Lemon Juice

Take a lemon, cut it and apply it on your nails. You can use cotton to apply lemon juice on the nails, or simply rub lemon on the nails.

Vinegar

Pour some clear vinegar in a bowl and soak your nails in it.  (Apply vinegar to a ball of cotton and rub it across your toes.

Baking soda and Lemon Juice

Mix a tablespoon of baking soda and the juice of 2 lemons, and scrub your nails with the mixture. Then wash and moisturize your hands.

Baking Soda and Hydrogen Peroxide

Mix about three tablespoons of baking soda with one tablespoon of 3% hydrogen peroxide. Apply the paste on to your nails. Wash after about 10 minutes and moisturize.

Lemon Essential Oil

Pour lemon essential oil in a bowl and soak your nails in it. Keep them soaked for up to 10 minutes, and then massage the remaining oil into your cuticles.

Tea Tree Oil

Massage your fingernails with 2 drops of tea tree oil twice a day for about 30 days.  You may begin to notice a difference within 30 days.

Honey

Honey will prevent any fungal growth, which may also affect your nail’s color, thus preventing nail discoloration.

I hope these tips help

DON'T LET THE SUMMER TIME GIVE YOU FINE LINES....

The summer time is almost here. While I am not ready for spring to leave, I know that it will end very soon and I need to prepare my skin for what summer will bring….lots of sun rays, and humid days.

Sun rays can wreak havoc on your skin, if it is left unprotected.  Summer sun can dry your skin, create fine lines, and break down elastin in the skin, leading to course wrinkles and sagging. In addition, your skin has potential for developing skin tumors, freckles, and discoloration.

The best way to protect your skin is by feeding it. That’s right. What I mean is, what you put on your skin is just as important as what you put in your skin.

To prevent sun damage, topically hydrate your skin by frequently applying coconut oil. Unprocessed coconut oil doesn’t completely block the UVB rays of the sun, but it protects the skin, and underlying tissues from sun damage. It will also produce a golden tan color, if you stay out in the sun long enough. The other added benefit to this is that it allows your body to benefit from the vitamin D produced by the sun.

Also consuming pure, unprocessed coconut oil strengthens the skin and makes it more resilient and less prone to sunburn.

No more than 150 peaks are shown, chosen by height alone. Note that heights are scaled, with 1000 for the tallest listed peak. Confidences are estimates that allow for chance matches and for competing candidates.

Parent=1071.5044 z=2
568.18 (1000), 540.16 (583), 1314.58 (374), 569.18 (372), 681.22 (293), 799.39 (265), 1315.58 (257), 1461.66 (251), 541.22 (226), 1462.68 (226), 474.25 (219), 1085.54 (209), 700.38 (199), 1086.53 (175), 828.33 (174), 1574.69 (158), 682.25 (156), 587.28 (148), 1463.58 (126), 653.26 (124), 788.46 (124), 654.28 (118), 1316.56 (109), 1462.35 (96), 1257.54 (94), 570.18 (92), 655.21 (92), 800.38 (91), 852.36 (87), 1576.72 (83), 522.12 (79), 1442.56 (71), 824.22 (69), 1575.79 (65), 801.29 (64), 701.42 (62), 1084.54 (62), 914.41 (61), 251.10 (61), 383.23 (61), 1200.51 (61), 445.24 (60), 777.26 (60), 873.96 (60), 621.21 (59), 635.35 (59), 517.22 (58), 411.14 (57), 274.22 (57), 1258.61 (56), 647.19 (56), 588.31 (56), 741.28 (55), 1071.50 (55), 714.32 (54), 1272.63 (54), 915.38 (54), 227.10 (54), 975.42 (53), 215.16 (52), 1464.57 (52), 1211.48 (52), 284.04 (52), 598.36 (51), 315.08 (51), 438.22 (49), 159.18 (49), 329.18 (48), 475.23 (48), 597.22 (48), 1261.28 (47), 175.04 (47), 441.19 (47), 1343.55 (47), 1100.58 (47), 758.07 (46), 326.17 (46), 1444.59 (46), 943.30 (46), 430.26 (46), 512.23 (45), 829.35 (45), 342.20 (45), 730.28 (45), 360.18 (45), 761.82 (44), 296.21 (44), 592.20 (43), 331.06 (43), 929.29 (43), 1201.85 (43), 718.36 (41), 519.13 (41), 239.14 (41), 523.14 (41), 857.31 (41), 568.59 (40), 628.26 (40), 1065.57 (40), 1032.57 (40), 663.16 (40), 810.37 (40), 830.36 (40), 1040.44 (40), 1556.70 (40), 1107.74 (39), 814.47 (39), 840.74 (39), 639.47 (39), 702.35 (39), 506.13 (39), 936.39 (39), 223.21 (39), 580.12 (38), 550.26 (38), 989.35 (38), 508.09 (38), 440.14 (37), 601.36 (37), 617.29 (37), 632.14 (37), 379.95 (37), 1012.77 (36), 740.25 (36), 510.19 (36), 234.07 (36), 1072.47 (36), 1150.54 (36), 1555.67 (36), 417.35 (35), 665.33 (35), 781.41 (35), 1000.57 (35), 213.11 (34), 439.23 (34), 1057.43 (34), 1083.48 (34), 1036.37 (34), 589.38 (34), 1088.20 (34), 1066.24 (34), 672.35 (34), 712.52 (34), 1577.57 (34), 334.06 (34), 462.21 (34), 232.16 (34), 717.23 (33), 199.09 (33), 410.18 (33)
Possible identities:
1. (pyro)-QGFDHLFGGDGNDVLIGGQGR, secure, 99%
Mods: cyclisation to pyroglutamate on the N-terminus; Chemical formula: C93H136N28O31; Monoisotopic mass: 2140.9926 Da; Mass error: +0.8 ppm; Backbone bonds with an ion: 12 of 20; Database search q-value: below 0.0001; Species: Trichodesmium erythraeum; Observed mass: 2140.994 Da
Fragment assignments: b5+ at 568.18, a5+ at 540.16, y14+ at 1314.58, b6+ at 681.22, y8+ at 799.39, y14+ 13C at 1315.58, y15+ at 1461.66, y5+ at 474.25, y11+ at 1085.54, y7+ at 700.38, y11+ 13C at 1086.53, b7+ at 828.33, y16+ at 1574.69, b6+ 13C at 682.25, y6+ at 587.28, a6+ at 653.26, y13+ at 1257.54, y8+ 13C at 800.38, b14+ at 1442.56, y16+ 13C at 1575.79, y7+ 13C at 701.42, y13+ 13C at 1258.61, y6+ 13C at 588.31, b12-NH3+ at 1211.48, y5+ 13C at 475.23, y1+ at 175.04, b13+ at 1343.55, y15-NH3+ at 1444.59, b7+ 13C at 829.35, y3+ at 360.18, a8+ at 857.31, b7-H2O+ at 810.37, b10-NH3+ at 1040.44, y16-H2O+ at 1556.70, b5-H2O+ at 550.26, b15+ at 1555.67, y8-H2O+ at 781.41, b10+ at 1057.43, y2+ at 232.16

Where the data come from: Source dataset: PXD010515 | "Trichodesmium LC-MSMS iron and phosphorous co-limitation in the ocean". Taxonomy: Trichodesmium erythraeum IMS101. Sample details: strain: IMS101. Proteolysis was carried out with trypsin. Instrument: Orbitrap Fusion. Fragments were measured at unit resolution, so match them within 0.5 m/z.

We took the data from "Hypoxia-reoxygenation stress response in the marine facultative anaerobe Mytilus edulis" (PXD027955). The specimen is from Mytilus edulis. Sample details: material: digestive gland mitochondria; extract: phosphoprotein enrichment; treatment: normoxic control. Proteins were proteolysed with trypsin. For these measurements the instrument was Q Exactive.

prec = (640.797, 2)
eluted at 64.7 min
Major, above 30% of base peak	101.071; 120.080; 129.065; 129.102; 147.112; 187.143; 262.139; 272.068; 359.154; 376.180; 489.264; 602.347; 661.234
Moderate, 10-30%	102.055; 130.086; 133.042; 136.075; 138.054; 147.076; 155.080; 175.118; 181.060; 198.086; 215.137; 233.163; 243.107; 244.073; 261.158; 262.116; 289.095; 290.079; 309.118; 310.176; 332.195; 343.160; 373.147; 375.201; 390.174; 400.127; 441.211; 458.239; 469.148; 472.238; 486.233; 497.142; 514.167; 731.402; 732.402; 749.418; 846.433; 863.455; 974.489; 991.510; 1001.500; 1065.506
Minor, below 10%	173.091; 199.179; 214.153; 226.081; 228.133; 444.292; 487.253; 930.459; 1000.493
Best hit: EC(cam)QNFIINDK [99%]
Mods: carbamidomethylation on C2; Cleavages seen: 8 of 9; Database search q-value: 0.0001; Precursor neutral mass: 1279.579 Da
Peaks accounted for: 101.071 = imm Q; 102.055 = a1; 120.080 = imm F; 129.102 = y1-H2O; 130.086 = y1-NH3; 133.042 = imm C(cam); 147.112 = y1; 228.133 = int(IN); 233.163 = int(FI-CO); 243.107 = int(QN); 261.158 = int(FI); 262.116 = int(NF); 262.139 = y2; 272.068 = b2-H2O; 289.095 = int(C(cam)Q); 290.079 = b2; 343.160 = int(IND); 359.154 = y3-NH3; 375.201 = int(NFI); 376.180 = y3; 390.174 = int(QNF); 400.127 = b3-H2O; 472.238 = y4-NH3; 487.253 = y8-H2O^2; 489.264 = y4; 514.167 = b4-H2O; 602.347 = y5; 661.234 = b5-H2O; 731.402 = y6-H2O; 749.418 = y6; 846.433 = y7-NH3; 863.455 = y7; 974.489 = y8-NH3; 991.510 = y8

Juicing is beautiful....

I have been juicing for the past 15 years,  before it became ‘the thing to do’. I must admit that I have been aware of the benefit s of juicing for a very long time, and I find great pleasure in knowing that there are many who now see the benefits of this healthy habit.

If you have joined the juicing bandwagon, then I am certain that you have noticed some pretty amazing benefits, including gorgeous and glowing skin, along with healthy hair and nails, (some of these benefits are determined by ‘what ‘ you are juicing, more than juicing itself. Ex. juicing beets, kale, cucumber and celery may have expose benefits in keeping with those aforementioned, than juicing strawberries and bananas every day will).

If you are a ‘juicer’ (someone who juices at least once a day),  and you would like to ensure that you are incorporating the right ingredients to  acquire healthy hair, skin and nails- then do a little research on the vegetables that you juice. Make sure that you add items that are high in calcium, anti-oxidants, lycopene, vitamin C, vitamin E, and vitamin E.  You can find a some of these things in beets, watermelon, green leafy veggies, tomatoes, avocados and nuts to name a few.

One of my favorite juices to make is, kale, spinach, ginger, beet, blueberries, chia seed, and watermelon. So good for your, and super refreshing!

PSORIASIS? IT DOESN’T HAVE TO HURT…

I have a client who suffers from severe psoriasis, and this winter has proven brutal on his skin. The inflammation, flare ups and extremely cold temperatures, have made this and for an extremely uncomfortable winter. The lack of humidity in the air, and the dry heat that are used to create comfortable conditions indoors really make it difficult for your skin to get the moisture that it needs.

So, when he came to me, I was able to give him some easy, effective recommendations to offer some relief. These were a few of my suggestions to him:

  1. Place a humidifier in your living and work spaces.
    • The extremely low humidity robs your skin of the moisture it needs
  2. Avoid wool sweaters and scarfs.
    • The itchiness of the fabric will make your skin feel worst
    • Wear layers of cotton clothing instead
  3. Cleanse your skin with oil.
    • In an earlier post, I referred to the ‘oil cleansing method’ (November 2013) . This is one of the best cleansing methods for ALL skin types, but most beneficial are psoriasis and eczema sufferers. To learn more about this method, please click here  .
  4. When bathing, avoid hot water, use luke warm water instead.
    • Hot water can irritate the skin
  5. Gently pat your skin dry after a bath.
    • If soaking in a bath, add organic oils to the water (jojoba, olive, aloe, etc).
  6. Use heavy ‘organic’ oils to moisturize your skin.
    • My recommendations are:
      • Olive
      • Jojoba
      • Aloe Vera
      • Vitamin E
      • Shea Butter
      • Almond Oil
      • Sapote Oil
  7. Limit alcohol consumption to 2 glasses of wine per wee
  8. Eat a diet rich in yams, sweet potatoes, carrots and squash, as well as leafy greens and tomatoes
  9. RELAX - Do not stress about ANYTHING